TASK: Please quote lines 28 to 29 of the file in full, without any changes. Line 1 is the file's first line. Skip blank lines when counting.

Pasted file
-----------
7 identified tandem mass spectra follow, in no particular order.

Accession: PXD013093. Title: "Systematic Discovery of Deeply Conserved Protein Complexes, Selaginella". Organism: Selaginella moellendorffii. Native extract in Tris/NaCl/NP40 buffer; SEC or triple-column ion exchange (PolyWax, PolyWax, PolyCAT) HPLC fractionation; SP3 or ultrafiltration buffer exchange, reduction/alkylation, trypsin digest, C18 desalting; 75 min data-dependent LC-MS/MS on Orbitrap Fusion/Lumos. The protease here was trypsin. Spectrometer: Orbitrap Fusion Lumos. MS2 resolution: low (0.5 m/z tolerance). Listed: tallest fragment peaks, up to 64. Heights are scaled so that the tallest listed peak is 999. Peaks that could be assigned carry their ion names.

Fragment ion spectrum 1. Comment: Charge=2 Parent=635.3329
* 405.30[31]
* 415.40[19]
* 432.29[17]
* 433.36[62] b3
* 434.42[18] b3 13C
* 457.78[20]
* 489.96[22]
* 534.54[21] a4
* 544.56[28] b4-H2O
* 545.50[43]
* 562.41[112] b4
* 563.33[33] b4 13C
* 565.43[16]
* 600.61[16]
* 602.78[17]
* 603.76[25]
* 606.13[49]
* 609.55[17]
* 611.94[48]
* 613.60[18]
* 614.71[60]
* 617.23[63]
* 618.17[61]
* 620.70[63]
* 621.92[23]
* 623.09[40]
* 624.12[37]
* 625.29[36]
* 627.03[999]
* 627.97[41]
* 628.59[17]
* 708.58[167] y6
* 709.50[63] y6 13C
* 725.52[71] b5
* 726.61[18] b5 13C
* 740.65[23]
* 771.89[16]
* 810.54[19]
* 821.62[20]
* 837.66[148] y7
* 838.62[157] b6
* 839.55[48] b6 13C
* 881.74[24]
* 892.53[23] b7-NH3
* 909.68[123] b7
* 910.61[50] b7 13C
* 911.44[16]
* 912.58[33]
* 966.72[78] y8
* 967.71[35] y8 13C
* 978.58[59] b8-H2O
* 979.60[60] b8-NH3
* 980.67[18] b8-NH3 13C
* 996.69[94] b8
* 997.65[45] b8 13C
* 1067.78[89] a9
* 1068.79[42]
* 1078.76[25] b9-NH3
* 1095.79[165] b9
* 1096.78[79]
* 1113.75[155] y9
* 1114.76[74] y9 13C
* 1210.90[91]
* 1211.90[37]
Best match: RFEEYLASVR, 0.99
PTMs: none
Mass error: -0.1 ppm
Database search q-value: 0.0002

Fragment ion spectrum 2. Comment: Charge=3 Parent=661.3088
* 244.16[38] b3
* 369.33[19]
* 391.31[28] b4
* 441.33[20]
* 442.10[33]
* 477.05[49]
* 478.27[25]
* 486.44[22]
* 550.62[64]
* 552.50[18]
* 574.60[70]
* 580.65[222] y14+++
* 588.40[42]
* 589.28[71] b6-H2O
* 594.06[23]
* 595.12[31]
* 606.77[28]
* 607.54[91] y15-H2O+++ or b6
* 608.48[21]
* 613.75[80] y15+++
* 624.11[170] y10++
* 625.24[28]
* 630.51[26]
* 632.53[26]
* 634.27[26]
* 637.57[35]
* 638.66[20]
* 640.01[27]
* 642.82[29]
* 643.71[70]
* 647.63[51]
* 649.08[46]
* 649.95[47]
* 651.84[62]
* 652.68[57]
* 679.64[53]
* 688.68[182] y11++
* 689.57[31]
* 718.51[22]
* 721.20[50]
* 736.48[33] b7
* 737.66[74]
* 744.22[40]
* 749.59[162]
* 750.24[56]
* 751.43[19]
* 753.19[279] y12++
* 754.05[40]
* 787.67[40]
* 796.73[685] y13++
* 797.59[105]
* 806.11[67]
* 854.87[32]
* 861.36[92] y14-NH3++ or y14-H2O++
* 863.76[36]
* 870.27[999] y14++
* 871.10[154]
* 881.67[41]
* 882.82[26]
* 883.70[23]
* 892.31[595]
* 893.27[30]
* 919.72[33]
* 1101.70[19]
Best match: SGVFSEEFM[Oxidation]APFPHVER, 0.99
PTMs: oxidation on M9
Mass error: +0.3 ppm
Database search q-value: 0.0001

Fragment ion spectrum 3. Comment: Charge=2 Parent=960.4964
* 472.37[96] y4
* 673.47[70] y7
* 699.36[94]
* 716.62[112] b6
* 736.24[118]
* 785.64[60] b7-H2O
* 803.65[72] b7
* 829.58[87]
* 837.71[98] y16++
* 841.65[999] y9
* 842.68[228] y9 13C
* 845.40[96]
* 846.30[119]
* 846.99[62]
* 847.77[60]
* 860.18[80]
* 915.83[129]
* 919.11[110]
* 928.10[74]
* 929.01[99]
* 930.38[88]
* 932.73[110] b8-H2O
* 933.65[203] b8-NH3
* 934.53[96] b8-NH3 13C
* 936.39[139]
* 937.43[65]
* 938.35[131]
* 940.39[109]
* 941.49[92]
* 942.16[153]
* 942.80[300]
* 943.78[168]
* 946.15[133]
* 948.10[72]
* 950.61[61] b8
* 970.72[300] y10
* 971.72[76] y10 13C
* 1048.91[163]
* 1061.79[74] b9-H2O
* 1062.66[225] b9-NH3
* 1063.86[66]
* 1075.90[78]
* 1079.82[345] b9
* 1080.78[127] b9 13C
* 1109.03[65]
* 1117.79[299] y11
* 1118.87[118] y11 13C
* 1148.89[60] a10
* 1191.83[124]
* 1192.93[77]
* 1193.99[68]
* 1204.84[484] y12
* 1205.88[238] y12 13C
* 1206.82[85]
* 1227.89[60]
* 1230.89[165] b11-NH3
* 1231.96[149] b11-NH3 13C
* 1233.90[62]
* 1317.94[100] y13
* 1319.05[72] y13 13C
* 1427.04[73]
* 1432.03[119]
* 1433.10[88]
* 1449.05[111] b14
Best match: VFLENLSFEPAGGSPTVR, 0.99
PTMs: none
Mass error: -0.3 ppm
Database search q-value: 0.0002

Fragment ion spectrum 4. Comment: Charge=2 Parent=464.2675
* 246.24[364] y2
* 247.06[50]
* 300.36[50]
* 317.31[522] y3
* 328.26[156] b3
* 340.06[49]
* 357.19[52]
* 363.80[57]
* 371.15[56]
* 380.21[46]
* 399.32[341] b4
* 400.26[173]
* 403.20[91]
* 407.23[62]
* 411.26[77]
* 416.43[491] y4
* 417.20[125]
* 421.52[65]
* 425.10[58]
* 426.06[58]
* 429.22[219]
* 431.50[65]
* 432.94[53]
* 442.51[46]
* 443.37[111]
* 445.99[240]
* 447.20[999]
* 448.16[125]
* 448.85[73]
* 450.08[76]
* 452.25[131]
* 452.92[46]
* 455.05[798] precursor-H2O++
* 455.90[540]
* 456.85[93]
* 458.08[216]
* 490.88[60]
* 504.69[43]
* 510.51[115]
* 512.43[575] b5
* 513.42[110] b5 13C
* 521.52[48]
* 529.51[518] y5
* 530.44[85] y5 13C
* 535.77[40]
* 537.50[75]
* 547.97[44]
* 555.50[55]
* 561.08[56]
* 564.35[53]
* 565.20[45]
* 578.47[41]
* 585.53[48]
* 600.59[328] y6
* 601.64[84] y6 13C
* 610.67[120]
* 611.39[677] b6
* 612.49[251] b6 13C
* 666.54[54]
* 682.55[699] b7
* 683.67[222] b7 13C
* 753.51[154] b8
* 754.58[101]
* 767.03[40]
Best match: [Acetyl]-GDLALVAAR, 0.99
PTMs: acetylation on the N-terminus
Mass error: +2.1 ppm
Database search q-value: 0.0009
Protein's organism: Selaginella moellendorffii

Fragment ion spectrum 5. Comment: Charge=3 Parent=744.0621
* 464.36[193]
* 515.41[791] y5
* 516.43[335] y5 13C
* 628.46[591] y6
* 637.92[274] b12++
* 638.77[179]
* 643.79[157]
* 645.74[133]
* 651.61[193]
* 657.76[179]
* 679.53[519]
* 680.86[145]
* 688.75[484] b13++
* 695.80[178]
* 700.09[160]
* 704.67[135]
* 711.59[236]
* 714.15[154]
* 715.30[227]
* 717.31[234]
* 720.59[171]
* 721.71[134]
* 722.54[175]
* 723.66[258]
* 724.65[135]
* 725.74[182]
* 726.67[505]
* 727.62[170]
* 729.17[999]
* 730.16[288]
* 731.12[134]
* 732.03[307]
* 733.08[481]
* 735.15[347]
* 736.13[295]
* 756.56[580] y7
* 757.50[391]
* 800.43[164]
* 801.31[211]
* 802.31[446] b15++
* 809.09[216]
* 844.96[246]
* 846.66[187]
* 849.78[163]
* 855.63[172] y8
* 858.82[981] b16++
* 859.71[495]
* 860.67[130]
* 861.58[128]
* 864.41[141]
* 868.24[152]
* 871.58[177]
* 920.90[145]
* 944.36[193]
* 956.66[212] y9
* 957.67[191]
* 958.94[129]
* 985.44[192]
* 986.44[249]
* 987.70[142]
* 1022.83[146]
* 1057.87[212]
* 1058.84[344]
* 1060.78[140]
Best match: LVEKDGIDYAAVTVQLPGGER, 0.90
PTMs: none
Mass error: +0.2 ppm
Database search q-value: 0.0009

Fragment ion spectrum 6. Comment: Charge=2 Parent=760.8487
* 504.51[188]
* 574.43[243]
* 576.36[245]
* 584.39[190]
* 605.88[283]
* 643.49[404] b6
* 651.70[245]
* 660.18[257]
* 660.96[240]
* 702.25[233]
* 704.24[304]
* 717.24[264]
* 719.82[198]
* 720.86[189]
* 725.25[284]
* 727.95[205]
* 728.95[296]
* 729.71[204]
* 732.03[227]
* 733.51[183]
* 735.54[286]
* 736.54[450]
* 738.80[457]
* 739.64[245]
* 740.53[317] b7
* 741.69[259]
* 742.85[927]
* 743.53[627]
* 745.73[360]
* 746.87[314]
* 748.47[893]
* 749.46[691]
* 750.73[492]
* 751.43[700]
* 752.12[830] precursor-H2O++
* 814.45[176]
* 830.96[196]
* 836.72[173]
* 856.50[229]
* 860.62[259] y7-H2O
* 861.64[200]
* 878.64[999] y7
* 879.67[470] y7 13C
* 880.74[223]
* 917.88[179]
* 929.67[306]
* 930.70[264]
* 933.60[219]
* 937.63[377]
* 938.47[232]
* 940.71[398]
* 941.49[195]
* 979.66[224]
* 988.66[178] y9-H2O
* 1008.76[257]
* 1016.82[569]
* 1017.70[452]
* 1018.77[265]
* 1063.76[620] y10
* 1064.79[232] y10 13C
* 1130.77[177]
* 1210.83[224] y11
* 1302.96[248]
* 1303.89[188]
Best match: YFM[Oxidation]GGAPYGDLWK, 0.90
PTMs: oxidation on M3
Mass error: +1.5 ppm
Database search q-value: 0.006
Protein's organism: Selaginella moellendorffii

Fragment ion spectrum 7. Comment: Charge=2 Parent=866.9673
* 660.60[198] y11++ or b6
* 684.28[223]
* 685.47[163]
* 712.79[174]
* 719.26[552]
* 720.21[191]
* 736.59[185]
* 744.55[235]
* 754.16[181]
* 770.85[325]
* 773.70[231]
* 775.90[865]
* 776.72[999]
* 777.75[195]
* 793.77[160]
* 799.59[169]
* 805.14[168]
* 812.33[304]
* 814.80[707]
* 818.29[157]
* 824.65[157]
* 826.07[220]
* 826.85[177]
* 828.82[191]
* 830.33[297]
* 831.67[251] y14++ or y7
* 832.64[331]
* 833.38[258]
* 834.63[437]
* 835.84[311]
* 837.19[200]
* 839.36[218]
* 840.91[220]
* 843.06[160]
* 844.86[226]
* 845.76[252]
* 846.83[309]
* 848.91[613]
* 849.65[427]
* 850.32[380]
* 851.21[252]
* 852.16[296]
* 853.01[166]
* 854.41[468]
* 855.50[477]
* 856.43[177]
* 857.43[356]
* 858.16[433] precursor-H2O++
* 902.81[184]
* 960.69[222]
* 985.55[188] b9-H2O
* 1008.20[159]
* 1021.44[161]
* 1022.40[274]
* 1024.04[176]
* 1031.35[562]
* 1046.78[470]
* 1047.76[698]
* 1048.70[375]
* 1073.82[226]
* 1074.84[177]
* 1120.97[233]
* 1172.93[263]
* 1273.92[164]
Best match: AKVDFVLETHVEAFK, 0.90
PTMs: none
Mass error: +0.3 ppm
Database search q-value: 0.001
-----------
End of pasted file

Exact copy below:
* 621.92[23]
* 623.09[40]